ON Monday I was driving from Stonehaven to Aberdeen Airport on the new Aberdeen bypass at 5.30 am for my Flybe flight to Heathrow, marvelling at the total time of 40 minutes from door to car park to departure lounge. Then news came on the radio that Flybe was in trouble.

I had meetings with three multinationals in agrochemicals, rail transport and healthcare (total revenues $145 billion) which have bought, or are keen to buy, software my company has developed. It is an excellent example of the many world leading oil and gas technologies created in Aberdeen now being used in other industries worldwide. It's a cloud app so we rarely meet our customers, only two of which are in Scotland.

We are pretty "green" so when we do travel it is a big deal. If low-cost, regional airlines go under many small companies around the UK, especially in Scotland, will struggle to compete internationally, so news that the UK Government is acting so promptly to review airline tax is a very welcome example of the benefits of being in a large economic and political union that can take and implement these big fiscal decisions ("Flybe rescue deal saves 2,400 jobs", The Herald, January 15).

This was in marked contrast to the SNP's airport tax policy u-turn, whereby a sensible reduction was overturned by six Green MSPs for whom only 13,163 people voted in 2016.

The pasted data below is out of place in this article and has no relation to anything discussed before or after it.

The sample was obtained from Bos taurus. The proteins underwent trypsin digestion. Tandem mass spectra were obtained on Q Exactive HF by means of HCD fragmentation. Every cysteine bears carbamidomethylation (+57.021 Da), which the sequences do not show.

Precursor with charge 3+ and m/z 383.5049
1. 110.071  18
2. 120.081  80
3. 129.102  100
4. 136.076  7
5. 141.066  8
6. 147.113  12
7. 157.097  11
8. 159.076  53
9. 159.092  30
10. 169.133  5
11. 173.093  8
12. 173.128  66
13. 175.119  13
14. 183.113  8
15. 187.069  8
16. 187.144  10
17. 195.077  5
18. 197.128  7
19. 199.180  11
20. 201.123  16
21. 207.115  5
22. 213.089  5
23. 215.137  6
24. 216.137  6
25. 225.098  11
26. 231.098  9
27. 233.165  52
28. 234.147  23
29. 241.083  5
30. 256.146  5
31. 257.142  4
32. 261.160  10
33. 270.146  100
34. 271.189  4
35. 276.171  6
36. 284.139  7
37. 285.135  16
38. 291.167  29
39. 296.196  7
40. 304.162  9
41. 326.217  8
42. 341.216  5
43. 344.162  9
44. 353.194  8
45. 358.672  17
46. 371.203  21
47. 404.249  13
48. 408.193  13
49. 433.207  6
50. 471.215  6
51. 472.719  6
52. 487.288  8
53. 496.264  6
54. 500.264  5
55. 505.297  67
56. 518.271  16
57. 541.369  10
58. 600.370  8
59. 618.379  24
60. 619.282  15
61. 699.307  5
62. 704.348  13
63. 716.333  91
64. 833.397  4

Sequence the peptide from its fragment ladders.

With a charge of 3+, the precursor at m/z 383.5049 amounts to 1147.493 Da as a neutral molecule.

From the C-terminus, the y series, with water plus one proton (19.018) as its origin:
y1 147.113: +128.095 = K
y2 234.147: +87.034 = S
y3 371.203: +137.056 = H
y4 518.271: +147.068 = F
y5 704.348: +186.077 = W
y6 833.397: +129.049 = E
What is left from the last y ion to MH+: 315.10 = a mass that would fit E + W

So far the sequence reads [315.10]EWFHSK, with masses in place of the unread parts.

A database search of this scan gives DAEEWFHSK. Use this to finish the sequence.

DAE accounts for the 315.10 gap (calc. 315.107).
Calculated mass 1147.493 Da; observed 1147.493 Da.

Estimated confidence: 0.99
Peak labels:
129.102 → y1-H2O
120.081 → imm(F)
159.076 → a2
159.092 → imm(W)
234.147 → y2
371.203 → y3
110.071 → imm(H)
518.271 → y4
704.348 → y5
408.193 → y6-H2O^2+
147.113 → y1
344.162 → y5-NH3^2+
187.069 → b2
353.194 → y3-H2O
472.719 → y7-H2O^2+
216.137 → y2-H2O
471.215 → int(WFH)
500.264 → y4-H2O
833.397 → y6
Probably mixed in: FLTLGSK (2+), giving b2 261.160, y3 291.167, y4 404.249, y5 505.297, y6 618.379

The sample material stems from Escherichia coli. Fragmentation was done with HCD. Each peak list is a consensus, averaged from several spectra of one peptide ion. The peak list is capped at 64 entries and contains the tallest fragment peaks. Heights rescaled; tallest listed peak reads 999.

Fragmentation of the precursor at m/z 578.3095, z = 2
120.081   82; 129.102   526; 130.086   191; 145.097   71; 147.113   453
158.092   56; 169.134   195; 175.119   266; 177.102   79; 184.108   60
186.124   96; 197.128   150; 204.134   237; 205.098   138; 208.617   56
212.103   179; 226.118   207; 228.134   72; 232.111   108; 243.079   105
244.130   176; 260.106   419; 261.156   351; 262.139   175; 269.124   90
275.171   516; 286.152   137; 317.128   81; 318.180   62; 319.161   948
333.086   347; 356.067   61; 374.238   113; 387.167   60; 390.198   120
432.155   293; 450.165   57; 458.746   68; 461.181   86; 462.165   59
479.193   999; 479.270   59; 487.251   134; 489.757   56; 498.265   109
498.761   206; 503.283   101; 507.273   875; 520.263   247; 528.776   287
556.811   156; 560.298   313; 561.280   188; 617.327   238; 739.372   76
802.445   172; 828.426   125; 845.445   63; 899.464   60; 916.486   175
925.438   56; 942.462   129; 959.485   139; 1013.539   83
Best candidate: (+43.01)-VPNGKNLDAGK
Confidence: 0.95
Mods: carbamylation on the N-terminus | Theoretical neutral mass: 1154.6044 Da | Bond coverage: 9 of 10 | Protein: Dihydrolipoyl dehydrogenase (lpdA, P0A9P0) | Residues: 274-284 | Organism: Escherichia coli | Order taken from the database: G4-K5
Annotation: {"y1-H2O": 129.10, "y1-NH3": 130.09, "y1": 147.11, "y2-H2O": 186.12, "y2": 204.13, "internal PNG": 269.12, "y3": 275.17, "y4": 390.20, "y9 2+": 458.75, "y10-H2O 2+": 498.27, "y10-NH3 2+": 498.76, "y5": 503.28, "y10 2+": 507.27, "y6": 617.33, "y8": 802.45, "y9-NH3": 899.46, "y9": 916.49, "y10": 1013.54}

As a result of our trip the initial £50k of deals have a potential of worldwide rollout approaching £500k in the next three years.

Allan Sutherland, Stonehaven.

SO Kevin Hobbs believes Ferguson’s bosses are “fairly and squarely” to blame for the calamitous delays in delivering the long overdue ferries ("Ferguson bosses ‘fairly and squarely to blame for ship debacle’", The Herald, January 15).

But just who sourced and specified these ferries at Ferguson’s? That wouldn’t be CMAL would it, Mr Hobbs?

Those responsible for sourcing from a “disastrous management” (his words) should have fallen on their swords or should have been sacked. Sourcing of a contract of this value requires the customer, that’s you Mr Hobbs, especially when using taxpayers’ money, to do thorough due diligence on the potential supplier. His after-the-fact analysis is hiding CMAL's up-front sourcing incompetence. To not even accept some failings and indeed apologise is an insult to the taxpayer.

I look forward to the Holyrood inquiry and we can only hope that they ask Mr Hobbs, and indeed Jim McColl, more penetrating questions than the BBC managed. Sadly, like all inquiries in Scotland recently, I doubt we’ll ever get to the bottom of this and the taxpayer will pick up the tab as usual.

Ian McNair, Cellardyke.